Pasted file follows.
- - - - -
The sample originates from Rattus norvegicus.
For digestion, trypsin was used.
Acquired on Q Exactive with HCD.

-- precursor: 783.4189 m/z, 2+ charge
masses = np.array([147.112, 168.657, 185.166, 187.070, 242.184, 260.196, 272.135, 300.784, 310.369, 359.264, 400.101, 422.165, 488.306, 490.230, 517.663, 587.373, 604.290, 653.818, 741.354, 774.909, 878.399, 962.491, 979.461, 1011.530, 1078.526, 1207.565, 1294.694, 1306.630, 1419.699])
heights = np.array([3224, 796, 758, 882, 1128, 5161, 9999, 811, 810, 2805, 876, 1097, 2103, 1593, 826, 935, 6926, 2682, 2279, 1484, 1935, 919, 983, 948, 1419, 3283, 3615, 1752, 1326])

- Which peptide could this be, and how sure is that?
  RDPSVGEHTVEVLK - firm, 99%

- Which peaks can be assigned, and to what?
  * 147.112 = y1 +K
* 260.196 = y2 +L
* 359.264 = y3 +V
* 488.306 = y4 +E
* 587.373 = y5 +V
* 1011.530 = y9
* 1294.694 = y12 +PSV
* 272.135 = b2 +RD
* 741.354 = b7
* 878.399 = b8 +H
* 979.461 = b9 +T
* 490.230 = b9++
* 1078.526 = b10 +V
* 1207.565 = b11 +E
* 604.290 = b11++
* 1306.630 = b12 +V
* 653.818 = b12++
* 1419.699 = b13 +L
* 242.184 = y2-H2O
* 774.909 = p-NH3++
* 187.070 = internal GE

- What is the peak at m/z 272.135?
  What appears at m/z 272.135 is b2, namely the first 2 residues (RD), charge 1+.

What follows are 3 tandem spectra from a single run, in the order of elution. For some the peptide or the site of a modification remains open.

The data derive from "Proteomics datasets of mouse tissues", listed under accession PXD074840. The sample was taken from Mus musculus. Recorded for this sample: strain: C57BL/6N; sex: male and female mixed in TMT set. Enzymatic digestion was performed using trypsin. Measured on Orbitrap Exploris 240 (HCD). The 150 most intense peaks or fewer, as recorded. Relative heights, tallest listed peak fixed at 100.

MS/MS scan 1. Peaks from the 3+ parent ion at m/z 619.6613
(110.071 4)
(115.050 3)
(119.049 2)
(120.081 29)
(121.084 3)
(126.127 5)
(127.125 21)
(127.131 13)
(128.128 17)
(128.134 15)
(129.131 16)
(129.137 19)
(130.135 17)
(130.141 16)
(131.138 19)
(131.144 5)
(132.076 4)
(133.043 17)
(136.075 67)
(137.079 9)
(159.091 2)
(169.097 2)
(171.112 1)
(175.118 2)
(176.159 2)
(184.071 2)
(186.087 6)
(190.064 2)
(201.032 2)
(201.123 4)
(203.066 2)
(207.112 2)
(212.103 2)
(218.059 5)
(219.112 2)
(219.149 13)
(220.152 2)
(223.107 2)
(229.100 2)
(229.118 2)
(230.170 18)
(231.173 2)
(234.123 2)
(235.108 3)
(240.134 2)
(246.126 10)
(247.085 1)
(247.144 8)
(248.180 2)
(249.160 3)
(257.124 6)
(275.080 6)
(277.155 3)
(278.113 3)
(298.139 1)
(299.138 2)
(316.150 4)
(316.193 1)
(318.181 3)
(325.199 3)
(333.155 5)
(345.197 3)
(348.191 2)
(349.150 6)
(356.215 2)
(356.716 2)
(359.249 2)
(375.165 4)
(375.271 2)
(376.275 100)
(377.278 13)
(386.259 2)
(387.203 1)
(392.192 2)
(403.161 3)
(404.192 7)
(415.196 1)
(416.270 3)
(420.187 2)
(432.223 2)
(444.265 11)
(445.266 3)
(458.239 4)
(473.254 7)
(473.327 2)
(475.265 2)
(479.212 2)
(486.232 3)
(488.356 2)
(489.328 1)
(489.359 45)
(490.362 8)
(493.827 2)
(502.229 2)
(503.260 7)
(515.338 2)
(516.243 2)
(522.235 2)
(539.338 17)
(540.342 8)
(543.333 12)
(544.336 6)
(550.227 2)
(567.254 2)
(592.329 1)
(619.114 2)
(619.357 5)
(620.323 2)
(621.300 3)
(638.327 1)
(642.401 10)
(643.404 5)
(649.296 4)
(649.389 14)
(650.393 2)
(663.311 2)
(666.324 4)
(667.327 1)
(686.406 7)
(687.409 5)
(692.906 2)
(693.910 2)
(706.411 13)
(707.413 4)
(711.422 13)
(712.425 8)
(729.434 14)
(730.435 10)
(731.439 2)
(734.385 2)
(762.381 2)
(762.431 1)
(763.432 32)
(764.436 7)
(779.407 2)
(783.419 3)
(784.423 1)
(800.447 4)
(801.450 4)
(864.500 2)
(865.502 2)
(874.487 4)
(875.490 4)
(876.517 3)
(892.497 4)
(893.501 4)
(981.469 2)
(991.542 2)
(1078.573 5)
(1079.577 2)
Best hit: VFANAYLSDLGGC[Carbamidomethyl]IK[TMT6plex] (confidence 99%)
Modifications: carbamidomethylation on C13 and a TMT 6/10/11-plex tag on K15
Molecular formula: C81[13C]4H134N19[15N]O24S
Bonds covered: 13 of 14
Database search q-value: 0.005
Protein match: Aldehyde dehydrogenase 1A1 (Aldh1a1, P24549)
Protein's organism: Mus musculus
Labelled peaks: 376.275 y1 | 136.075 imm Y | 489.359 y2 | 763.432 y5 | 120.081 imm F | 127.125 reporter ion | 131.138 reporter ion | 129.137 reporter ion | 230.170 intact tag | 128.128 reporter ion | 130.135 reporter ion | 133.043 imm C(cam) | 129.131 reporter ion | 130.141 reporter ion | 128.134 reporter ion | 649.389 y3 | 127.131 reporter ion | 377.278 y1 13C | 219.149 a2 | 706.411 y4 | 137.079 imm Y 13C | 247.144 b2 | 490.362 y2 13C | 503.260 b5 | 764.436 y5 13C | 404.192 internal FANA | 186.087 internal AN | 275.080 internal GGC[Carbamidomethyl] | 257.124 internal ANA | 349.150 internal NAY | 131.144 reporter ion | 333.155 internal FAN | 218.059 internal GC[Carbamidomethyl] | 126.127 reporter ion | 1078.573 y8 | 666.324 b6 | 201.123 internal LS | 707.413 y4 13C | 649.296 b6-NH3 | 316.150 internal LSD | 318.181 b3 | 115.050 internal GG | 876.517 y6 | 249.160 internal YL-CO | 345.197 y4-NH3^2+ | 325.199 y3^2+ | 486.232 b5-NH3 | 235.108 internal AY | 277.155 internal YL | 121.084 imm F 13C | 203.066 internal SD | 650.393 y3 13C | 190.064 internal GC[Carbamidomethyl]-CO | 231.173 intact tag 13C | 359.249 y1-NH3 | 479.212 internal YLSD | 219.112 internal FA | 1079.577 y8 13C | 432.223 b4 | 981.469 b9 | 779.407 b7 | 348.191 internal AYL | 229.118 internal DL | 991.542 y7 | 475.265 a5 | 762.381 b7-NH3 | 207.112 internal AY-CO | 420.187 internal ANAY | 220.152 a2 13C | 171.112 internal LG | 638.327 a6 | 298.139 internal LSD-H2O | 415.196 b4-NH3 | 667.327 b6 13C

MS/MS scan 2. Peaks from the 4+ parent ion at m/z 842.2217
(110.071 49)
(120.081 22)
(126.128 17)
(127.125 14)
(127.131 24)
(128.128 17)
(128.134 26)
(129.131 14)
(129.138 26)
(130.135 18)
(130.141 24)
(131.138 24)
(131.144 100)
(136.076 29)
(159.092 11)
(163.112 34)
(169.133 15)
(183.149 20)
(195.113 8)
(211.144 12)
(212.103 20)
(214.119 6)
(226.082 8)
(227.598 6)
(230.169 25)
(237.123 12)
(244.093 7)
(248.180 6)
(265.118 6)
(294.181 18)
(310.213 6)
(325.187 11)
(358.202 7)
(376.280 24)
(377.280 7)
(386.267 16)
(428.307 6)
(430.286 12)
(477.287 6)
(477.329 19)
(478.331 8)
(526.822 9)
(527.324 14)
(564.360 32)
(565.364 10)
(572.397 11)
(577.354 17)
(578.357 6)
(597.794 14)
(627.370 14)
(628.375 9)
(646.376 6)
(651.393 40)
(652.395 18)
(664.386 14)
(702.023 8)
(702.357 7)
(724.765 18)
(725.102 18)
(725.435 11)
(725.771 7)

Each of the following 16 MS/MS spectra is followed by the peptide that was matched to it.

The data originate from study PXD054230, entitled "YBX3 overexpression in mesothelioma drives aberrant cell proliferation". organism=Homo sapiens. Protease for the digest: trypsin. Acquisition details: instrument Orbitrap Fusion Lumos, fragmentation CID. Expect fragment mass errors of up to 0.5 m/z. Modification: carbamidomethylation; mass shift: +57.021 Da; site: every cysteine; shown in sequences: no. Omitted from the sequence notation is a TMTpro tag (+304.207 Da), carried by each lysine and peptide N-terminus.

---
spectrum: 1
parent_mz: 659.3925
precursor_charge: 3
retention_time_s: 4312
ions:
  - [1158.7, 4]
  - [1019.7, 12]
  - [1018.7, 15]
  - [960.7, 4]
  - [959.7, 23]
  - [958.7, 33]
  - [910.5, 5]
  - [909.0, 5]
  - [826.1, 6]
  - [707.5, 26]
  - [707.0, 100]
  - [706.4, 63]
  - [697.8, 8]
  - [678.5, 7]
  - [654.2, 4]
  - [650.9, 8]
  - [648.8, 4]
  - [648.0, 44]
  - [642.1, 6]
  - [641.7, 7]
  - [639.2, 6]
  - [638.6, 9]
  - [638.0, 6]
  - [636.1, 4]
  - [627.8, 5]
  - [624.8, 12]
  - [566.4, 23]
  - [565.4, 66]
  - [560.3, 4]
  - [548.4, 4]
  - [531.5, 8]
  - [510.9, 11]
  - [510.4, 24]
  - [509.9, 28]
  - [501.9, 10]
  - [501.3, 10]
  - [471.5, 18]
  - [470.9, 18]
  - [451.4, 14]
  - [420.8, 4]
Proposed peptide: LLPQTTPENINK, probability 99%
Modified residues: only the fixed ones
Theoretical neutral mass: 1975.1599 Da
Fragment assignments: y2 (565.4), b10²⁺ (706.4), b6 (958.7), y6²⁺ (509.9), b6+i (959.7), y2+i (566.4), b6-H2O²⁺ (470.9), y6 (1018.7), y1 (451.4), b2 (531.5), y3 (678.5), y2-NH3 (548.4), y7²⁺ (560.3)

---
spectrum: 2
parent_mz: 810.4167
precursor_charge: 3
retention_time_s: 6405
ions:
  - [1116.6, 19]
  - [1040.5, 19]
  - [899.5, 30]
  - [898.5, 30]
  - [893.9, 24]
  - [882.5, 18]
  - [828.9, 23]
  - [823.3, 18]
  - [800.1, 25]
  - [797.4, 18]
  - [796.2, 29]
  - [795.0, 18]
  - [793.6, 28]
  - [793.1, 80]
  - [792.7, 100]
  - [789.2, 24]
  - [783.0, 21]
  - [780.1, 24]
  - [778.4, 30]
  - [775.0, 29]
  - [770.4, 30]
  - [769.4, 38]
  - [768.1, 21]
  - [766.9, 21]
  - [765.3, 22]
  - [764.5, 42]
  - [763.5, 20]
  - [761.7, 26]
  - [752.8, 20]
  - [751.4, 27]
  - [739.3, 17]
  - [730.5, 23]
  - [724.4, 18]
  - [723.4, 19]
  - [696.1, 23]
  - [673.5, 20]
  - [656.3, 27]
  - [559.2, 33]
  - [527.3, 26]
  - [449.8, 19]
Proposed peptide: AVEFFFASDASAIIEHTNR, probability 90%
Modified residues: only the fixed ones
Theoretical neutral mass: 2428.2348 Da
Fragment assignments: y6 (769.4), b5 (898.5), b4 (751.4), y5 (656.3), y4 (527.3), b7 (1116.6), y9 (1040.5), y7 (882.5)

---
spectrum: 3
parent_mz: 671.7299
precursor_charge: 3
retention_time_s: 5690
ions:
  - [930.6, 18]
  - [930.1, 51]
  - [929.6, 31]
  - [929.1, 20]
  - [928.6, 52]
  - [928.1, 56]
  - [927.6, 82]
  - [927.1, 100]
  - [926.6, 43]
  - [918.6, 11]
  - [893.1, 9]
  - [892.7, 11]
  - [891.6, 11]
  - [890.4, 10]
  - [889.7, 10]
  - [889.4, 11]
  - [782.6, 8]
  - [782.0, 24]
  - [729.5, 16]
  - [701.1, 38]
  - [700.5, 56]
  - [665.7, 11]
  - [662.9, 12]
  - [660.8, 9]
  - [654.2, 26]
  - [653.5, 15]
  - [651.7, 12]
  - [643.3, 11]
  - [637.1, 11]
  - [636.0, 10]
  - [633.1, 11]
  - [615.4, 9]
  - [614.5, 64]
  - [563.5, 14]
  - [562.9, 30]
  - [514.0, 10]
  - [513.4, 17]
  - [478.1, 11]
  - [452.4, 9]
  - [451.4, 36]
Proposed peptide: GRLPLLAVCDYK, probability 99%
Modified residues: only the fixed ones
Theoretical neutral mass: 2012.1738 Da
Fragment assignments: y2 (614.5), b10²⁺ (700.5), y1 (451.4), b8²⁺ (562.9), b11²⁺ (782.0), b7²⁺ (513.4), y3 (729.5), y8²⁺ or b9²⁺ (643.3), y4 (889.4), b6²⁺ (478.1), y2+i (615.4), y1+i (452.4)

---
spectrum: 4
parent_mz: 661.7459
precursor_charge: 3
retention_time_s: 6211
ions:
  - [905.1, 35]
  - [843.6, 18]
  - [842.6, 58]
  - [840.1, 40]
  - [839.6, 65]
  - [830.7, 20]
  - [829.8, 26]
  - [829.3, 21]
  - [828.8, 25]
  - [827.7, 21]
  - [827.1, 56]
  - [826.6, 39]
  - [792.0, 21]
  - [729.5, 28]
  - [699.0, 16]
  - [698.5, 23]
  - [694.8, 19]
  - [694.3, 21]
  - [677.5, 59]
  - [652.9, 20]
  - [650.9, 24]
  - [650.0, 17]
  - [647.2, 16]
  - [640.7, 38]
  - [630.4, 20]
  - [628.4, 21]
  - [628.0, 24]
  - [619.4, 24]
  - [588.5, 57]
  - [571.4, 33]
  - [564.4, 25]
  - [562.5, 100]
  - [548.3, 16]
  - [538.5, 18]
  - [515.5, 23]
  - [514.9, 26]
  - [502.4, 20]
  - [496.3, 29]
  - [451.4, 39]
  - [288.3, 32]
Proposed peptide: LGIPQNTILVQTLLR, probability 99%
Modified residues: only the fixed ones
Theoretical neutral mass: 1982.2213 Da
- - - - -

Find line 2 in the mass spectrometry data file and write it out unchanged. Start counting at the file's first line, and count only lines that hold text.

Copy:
For digestion, trypsin was used.